NOAAinforms us that 2019 was the second warmest year on record. Yesterday, BBC News said that calendar 2020 was shaping up to be the third warmest year since records began. Perhaps December is going to be extremely cold everywhere. Put several layers of masks on, folks.
It is a while since I updated the running average temperatures of my Ten Weather Stations. There have been countless extreme weather events recently. The usual suspects of heat, fire, flood and ice melt joined by the occasional surprise package, like summer snowfalls in China. But none have done much to alter the trends in my token scraps of the planet.
The five representatives of the northern hemisphere have continued to cool. The southern five have been much cooler this meteorological year than last, but over the last ten weeks their temperatures have started to rise, and may continue to do so until November.
I have simplified the graphs by not naming the 5 stations but in order of warmth in Week 27 (with mean temperatures in degrees Centigrade above the Pre-Industrial baseline) they are Koltsovo (5.52), Shanghai (2.87), Rome (2.40), Mumbai (2.16) and Washington DC (1.39). They combine to trend steadily downwards but are still well above the IPCC’s 2040 Paris Accord projected target.
Wellington is warmest of the southern 5 (1.11), followed by Buenos Aires (0.97), Sydney (0.82), Cape Town (0.3) and Rio de Janeiro (-0.18). Together they are over 0.2°C cooler than the global average in 2017, as determined by the IPCC.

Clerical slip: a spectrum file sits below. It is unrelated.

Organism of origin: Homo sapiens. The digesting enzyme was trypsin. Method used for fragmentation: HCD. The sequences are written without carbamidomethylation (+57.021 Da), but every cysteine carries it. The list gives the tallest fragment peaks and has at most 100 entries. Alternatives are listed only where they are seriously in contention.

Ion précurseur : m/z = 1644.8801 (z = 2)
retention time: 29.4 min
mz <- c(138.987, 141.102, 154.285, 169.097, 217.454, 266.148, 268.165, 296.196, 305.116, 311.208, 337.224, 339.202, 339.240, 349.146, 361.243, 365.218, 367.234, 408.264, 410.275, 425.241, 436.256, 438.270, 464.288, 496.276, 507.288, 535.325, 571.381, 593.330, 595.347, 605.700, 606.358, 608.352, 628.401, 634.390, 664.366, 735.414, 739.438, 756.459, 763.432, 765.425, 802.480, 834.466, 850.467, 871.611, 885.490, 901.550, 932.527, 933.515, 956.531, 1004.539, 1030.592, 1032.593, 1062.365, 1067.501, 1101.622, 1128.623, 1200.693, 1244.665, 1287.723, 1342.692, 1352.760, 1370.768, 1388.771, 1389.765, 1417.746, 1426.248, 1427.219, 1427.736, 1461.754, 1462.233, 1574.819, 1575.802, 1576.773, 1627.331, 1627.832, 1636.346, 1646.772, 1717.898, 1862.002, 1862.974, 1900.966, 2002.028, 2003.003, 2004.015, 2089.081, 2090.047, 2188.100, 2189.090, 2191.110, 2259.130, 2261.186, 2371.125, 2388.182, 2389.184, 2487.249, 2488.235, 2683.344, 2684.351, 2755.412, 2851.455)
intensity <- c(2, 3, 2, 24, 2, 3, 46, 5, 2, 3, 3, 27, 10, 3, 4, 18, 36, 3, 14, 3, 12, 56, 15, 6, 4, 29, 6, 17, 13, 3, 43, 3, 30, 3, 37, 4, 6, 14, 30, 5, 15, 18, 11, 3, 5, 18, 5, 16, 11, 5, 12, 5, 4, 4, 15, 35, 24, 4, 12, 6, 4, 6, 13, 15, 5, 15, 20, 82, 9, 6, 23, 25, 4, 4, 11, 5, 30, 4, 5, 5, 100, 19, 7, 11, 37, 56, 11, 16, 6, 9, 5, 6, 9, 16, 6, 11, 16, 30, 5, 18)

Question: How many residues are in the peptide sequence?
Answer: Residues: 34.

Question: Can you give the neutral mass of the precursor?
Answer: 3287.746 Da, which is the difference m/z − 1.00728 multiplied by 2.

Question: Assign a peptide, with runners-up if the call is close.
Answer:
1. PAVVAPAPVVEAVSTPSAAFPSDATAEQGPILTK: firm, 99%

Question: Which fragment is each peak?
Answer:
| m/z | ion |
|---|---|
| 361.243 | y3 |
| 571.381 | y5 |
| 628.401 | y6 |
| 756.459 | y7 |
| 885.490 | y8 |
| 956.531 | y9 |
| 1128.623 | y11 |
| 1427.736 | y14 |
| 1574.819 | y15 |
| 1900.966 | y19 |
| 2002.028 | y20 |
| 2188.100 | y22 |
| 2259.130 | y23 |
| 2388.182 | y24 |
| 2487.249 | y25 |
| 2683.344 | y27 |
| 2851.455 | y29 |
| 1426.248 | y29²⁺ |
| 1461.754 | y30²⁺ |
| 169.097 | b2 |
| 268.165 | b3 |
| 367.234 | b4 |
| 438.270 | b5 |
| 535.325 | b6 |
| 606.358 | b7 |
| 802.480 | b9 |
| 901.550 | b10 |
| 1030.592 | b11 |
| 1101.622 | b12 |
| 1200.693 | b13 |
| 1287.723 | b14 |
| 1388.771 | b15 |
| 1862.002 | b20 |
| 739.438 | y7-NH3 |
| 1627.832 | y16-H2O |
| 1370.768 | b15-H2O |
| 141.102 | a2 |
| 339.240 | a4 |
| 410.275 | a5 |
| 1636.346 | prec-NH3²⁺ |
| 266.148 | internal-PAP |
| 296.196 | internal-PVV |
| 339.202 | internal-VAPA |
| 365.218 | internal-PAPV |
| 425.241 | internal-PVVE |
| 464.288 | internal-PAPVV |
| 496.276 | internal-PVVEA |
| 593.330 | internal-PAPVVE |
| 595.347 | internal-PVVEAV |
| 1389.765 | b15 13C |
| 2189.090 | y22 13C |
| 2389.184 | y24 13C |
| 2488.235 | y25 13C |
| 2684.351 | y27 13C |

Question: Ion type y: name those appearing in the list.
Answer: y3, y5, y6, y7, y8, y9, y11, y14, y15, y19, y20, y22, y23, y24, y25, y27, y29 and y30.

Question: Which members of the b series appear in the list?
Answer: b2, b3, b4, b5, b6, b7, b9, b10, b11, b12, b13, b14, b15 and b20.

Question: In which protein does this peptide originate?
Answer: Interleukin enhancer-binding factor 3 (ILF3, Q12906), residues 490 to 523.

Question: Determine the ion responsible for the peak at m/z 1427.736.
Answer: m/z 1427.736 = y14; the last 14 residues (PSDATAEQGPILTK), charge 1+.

I don’t know why the running average temperature is so different in the two hemispheres this year – and have not seen any explanations online while checking if climate change is still a hoax or not. My Ten Station Globe’s recent experience looks like this:-
The Ten Stations are currently warming at a rate 25 times greater than hoped for by the IPCC. (At the end of this year the temperature above Pre-Industrial is projected to be 1.06°C. Adding 25 “IPCC units” to this gives the 1.61 degrees indicated in the graph above. One unit is the projected annual global average rise of 0.0217°C.)
That Other Hoax
The “inventor” of the PCR Test says it should not be used to detect COVID 19 in the human animal (or paw paw or goat). It seems to be widely accepted that 80% of the pointless tests give “false positives”. So the four members of the family in New Zealand that have triggered the lockdown of Auckland may not have the infamous disease at all. Across the Tasman, Kim Jong Dan is doing terrible things to the population of Victoria. Police have been videoed strangling a young woman and body-slamming her to the payment – for not wearing a face covering.
So, two of the countries least affected by the novel flu are rapidly turning into the most tyrannical. New Zealand is on course to be under martial law by the beginning of October.
Yesterday I chose ten countries to “follow”, just to see if the next lockdown of the UK could be justified by “the figures”. What figures? Number of cases cannot be trusted. Number of COVID 19 deaths reported cannot be trusted. (How many people who haven’t had a test have been sent letters informing them that they are Covid positive?) In truth, there are no reliable data for the disease anywhere.
Although they may have been inflated in various underhand ways, I am running with the reported COVID deaths. Worldometers calculate deaths per million population for every country. It is easy to spot the countries that have been “hit hard”.